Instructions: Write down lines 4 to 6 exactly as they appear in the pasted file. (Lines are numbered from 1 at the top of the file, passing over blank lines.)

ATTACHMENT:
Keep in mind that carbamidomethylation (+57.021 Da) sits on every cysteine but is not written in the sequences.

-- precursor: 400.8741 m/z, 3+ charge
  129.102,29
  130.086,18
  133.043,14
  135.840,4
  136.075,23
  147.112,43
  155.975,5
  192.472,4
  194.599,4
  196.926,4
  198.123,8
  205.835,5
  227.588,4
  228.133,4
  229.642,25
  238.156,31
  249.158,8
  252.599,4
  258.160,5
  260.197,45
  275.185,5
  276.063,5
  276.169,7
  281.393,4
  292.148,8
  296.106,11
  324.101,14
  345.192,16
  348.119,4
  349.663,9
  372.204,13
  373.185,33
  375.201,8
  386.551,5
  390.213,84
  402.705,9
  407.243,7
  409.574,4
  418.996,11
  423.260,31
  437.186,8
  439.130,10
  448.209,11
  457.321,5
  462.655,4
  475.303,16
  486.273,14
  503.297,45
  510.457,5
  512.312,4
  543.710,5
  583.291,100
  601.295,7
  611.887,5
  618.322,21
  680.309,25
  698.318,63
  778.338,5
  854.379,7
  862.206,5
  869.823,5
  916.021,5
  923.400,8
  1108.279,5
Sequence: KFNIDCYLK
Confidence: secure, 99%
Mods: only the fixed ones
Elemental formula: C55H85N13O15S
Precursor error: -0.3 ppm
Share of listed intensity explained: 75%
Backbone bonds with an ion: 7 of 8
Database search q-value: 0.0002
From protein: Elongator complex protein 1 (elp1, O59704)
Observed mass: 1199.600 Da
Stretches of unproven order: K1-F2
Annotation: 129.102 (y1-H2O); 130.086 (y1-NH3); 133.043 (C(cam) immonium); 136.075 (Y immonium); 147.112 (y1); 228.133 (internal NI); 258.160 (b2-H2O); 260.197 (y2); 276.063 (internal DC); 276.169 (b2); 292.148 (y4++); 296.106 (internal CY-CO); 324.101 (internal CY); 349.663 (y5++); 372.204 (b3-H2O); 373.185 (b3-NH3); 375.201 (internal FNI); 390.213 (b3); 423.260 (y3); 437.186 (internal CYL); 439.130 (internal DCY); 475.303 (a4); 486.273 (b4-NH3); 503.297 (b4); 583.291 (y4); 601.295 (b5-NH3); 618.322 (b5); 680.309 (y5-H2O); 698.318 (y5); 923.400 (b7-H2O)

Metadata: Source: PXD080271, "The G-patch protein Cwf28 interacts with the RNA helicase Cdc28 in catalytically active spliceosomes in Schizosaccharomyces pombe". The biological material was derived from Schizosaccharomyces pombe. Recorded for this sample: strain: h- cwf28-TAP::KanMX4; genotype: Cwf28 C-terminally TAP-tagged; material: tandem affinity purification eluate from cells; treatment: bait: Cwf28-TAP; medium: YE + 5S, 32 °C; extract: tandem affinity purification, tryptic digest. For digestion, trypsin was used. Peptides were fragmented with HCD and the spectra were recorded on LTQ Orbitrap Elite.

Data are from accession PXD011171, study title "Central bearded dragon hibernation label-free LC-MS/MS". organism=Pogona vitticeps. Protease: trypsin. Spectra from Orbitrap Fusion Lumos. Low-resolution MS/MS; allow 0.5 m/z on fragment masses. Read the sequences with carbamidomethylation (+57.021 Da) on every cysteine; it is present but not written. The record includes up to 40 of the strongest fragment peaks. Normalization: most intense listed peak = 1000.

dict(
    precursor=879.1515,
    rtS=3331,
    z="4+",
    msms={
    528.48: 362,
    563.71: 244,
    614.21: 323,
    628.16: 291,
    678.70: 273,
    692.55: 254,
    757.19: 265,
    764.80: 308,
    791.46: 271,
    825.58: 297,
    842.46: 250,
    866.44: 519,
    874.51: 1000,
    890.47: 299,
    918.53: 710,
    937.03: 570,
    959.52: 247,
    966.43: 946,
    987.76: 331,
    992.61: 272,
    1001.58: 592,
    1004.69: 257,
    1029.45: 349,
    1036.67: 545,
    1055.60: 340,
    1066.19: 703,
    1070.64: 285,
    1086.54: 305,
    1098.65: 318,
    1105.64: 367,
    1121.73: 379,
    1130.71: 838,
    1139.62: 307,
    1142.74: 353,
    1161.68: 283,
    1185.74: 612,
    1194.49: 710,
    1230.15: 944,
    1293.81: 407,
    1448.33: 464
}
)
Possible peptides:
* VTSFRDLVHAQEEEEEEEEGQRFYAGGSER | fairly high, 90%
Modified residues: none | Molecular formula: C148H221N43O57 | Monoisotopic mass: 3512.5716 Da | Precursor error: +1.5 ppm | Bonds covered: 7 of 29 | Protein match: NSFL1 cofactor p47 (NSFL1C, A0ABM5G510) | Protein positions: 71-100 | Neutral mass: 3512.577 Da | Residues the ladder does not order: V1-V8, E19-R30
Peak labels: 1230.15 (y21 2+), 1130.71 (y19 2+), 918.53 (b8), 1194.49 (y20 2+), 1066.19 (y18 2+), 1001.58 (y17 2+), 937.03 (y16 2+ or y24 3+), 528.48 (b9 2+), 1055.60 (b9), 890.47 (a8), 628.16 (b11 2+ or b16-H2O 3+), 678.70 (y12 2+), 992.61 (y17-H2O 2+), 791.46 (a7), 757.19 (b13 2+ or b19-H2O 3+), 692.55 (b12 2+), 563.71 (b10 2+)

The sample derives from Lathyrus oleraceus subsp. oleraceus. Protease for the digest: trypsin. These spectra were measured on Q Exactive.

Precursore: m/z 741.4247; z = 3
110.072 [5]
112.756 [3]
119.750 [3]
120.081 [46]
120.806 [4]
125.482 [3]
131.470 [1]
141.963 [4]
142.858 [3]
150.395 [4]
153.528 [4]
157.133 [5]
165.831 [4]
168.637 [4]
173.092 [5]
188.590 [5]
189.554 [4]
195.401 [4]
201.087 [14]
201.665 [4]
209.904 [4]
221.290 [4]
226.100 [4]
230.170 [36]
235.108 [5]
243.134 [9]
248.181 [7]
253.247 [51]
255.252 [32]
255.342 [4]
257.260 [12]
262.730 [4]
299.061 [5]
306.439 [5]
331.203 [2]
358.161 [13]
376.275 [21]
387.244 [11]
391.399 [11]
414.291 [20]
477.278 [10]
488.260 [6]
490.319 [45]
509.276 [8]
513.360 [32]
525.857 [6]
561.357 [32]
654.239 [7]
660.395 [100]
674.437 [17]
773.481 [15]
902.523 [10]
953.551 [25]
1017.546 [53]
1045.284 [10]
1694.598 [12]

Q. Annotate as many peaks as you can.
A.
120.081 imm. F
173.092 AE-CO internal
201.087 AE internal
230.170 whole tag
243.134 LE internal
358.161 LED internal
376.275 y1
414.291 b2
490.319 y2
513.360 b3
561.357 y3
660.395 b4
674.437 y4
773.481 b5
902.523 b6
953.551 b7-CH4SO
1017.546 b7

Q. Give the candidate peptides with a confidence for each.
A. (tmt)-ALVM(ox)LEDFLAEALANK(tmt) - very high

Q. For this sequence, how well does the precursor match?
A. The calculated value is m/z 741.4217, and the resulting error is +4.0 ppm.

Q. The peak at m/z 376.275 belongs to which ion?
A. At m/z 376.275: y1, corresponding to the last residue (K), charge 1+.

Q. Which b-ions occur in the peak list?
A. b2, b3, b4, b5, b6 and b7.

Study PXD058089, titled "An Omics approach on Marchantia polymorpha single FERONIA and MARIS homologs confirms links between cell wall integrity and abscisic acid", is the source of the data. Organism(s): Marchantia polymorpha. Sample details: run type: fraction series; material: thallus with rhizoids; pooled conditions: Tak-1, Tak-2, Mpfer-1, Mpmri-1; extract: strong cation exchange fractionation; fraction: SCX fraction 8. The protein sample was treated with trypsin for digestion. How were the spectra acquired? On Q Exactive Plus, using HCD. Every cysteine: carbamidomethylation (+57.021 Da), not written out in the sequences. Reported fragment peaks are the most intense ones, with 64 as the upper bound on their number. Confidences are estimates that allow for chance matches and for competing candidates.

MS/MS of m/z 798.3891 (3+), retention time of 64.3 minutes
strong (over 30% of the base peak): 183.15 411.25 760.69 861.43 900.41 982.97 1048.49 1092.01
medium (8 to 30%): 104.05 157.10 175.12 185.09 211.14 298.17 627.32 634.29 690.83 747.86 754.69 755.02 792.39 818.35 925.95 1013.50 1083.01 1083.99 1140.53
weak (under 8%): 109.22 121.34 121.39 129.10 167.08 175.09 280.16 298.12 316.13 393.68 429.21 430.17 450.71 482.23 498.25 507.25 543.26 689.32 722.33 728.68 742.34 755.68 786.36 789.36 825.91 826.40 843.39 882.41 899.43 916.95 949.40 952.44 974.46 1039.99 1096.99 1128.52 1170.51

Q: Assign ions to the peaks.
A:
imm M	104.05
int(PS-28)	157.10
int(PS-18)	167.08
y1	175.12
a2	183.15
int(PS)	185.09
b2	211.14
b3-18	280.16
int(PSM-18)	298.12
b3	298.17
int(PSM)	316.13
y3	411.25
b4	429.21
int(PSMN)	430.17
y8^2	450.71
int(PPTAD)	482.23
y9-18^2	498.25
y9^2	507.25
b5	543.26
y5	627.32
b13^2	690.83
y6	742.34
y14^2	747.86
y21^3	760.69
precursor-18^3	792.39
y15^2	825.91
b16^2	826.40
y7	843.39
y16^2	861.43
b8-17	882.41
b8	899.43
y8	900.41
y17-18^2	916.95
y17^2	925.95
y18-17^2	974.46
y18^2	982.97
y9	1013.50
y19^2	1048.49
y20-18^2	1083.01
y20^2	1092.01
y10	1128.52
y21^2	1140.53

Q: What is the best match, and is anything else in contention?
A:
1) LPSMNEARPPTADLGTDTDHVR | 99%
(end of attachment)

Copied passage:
  130.086,18
  133.043,14
  135.840,4